Cap-weighted Real Estate Investment Trusts allocate roughly 1/3 of their capital in New York. This might make sense if 1/3 of the business value was being created there, but it isn't. If the share of real estate value in a particular metro area exceeds the share of wealth creation, that suggests that the real estate in that metro area is overvalued. Think of it this way: The ability to pay office space rent (or to buy office buildings outright) is contingent on the earnings from the business doing the renting (or buying). In classical economics, the value of land is the discounted capitalized value of the wealth to be created on that land.
But do markets perfectly capitalize that value? Of course not. Did markets perfectly capitalize the future earnings of Pets.com in 1999? Of Enron in 2000? Markets can be wrong. What happens when real estate costs exceed value creation is that businesses in the overvalued market underperform financially. Eventually they either cut costs by moving to a lower-cost region or they are outcompeted by those who manage their costs more diligently.
This does not imply that businesses must and will always move to the lowest cost cities. Some cities lack the basic building blocks of high-productivity work. They might not have highly skilled labor forces, or access to lucrative markets, or adequate information or transportation infrastructure. No price is low enough for a high-value-added business to move into the middle of nowhere. But that does not mean that responses to real estate costs are infinitely inelastic either. There are such things as unaffordable prices even for the world's most profitable business concerns. And when prices in certain cities are so high that a price-based cap-weighted real estate index shows New York, Boston, and San Francisco holding a majority of all office real estate value in America, things look like they've gotten increasingly unaffordable. At least, this suggests very limited upside for commercial real estate in those cities. It’s likely suggesting even more: The probability that real estate price arbitrage will push business activity out into places other than those three cities, to markets in which real estate costs lag behind business value creation. I'm talking about places like those you see below, in mostly flyover areas such as Baltimore, Atlanta, Chicago, Philadelphia, San Jose, Austin, and Seattle.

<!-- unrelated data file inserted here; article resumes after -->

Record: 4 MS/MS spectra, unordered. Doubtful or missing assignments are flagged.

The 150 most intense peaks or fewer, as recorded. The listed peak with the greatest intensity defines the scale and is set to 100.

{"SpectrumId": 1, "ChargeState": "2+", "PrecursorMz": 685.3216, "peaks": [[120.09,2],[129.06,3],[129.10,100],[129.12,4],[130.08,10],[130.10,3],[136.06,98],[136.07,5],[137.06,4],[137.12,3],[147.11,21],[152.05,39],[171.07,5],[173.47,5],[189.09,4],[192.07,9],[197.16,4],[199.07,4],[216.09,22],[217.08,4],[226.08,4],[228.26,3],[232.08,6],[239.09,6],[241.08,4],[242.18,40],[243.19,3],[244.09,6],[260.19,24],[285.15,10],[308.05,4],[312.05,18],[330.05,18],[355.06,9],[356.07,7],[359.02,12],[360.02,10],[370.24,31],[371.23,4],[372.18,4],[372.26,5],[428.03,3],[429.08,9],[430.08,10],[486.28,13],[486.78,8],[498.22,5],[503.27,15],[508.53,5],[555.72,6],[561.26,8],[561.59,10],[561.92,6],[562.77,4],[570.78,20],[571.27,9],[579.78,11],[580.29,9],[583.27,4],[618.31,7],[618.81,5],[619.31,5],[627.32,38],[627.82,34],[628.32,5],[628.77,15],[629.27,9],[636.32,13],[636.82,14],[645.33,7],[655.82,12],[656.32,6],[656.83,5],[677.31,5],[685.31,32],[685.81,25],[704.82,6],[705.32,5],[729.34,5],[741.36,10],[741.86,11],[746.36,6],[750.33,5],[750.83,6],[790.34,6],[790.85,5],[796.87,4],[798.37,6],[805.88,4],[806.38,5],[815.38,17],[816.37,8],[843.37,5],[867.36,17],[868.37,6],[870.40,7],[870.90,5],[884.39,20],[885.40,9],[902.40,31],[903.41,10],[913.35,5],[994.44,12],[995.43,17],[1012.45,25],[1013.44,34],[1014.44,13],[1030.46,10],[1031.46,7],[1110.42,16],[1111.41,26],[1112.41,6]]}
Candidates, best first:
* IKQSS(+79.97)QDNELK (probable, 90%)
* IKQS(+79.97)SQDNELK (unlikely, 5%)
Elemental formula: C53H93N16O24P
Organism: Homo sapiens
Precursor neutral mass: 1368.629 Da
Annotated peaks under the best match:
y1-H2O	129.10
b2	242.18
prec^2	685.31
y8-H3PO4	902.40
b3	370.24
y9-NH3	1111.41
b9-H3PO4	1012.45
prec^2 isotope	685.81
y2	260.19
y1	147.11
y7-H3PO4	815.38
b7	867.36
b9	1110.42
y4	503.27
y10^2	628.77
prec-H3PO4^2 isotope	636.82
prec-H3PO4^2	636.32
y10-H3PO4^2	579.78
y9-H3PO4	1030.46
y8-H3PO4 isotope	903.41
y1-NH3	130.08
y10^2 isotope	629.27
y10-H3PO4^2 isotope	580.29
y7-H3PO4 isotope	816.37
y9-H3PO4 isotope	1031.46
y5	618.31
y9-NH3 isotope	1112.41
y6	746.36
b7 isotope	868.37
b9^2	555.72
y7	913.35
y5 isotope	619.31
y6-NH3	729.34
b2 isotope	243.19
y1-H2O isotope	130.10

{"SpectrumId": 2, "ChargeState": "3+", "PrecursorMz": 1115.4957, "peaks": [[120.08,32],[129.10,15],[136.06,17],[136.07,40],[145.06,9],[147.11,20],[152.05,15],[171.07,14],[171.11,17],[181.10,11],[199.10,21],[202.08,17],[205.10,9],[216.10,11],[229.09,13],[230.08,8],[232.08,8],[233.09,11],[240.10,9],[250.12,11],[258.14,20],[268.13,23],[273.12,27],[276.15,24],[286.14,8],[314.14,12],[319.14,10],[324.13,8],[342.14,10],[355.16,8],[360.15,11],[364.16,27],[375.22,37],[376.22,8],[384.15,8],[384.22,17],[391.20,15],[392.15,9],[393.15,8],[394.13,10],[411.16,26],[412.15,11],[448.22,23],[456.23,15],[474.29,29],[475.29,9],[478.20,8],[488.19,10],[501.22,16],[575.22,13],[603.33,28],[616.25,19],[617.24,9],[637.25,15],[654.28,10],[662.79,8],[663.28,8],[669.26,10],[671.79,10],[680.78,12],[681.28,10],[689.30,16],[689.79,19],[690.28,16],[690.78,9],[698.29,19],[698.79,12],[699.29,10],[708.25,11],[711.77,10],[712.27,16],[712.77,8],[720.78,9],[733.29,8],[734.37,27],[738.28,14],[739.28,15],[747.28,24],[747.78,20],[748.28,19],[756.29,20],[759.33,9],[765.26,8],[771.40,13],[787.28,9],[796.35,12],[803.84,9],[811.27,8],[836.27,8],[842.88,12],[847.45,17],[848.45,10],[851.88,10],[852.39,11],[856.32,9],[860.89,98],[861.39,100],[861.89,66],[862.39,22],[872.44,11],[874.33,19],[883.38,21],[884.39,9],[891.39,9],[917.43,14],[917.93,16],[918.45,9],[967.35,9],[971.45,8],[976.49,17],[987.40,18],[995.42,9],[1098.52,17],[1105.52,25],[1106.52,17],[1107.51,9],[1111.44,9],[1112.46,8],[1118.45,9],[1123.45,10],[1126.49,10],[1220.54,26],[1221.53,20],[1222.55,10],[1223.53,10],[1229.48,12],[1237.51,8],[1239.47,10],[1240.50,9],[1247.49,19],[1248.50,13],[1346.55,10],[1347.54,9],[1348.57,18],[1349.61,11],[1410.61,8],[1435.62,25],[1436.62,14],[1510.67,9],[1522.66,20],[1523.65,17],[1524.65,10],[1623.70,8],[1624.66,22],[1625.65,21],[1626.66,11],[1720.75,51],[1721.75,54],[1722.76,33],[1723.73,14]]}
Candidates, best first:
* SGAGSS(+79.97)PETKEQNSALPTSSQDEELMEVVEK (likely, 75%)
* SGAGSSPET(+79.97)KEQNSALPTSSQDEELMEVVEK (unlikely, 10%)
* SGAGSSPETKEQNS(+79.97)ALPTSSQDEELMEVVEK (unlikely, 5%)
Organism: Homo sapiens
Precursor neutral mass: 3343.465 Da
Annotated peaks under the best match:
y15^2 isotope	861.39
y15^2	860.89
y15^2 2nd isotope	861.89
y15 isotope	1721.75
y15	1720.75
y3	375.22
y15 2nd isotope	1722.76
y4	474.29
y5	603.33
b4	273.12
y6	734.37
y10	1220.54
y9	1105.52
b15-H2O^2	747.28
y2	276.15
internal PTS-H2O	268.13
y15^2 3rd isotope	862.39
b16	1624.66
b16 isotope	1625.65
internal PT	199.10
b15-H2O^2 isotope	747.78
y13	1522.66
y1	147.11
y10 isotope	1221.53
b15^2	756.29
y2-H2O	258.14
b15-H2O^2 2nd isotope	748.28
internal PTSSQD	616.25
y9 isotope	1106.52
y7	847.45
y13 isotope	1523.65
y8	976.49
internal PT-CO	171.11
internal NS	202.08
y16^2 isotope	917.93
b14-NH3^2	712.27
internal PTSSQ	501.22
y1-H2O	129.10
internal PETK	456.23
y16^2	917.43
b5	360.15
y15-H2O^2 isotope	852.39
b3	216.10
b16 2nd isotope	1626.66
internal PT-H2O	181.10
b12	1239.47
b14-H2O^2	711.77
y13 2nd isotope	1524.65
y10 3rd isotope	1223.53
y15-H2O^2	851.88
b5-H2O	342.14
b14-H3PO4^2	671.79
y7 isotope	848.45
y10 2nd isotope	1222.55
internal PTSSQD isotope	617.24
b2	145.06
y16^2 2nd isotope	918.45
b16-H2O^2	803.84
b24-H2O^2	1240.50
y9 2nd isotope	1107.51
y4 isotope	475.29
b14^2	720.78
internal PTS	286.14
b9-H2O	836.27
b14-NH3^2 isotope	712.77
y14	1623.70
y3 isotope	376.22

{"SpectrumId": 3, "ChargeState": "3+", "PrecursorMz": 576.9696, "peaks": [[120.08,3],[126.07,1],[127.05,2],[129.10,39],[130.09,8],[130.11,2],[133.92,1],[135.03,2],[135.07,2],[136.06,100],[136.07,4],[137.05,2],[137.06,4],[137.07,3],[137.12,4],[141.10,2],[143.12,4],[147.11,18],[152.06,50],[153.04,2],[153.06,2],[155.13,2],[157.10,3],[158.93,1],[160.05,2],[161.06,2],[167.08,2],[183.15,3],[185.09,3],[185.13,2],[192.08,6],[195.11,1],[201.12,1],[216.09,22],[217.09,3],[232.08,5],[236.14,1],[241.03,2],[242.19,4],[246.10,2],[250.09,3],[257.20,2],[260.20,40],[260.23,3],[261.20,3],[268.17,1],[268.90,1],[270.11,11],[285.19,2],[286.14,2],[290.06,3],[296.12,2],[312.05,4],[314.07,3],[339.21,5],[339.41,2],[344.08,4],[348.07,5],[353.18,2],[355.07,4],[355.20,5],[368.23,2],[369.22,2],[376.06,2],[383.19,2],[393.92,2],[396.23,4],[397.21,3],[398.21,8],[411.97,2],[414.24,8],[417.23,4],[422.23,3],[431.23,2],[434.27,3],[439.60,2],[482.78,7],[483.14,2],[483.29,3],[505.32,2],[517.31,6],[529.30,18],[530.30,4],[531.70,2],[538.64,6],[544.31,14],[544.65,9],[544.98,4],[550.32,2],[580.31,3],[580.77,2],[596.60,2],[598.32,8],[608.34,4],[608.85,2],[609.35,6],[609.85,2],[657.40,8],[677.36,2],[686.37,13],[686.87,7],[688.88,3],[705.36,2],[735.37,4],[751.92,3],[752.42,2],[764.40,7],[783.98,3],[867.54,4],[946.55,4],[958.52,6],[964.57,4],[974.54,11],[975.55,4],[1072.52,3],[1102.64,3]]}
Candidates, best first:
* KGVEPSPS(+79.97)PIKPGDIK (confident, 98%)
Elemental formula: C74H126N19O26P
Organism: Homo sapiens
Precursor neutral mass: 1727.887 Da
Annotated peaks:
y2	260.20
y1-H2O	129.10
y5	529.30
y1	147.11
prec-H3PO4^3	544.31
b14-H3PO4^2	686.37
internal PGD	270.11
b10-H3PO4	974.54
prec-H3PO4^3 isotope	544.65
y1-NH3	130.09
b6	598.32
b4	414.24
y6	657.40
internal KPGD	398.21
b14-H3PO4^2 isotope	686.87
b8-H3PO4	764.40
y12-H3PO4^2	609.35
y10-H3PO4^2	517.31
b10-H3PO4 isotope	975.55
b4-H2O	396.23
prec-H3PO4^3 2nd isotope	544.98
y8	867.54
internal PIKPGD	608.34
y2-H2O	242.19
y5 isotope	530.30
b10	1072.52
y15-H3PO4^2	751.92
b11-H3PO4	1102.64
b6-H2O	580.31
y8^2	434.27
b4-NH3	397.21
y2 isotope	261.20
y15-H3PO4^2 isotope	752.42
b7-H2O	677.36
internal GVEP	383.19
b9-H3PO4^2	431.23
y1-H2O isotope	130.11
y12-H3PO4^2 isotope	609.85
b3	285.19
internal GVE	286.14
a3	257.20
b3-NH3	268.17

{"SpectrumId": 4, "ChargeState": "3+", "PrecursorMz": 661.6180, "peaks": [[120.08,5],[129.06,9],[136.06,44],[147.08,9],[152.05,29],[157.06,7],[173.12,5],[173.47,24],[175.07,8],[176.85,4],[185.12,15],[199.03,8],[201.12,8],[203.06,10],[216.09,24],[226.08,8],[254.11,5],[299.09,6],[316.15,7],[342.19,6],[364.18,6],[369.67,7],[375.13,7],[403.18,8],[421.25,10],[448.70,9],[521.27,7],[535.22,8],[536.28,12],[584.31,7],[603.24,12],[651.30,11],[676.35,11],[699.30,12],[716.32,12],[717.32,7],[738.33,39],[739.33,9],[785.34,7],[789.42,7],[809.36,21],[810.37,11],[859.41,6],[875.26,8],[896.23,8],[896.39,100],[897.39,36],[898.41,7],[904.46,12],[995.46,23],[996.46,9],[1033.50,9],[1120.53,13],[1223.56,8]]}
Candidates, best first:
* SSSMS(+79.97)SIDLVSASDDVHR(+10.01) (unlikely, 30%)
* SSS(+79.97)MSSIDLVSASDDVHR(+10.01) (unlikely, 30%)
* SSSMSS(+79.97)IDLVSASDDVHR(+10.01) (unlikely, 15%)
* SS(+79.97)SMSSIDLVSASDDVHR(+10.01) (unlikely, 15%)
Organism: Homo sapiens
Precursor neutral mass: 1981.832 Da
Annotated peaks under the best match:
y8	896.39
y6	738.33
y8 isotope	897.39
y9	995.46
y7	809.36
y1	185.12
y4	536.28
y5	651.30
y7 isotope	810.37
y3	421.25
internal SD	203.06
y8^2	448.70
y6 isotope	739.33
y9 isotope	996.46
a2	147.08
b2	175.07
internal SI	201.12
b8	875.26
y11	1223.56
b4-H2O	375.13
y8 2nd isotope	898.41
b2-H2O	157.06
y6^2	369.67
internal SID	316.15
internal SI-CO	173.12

There are signs that this has already begun. A recent survey says that New York is one of the top 3 states for population outflow.
A plurality of those leaving did so for job reasons. That's business space that they are no longer occupying in New York (likely mostly the city, because that's where people disproportionately live) and now occupying elsewhere. The numbers are already telling the story. The principle of inherent value (valuation) is not, and never was, just for stocks. It applies to any form of investment. You pay for future earnings, whether it's dividends or lease payments. The more you pay for the same revenue stream, the harder it is to make a good return.
For a deeper dive on approaches to real estate investing without the pro-bubble biases of cap weighting, click here.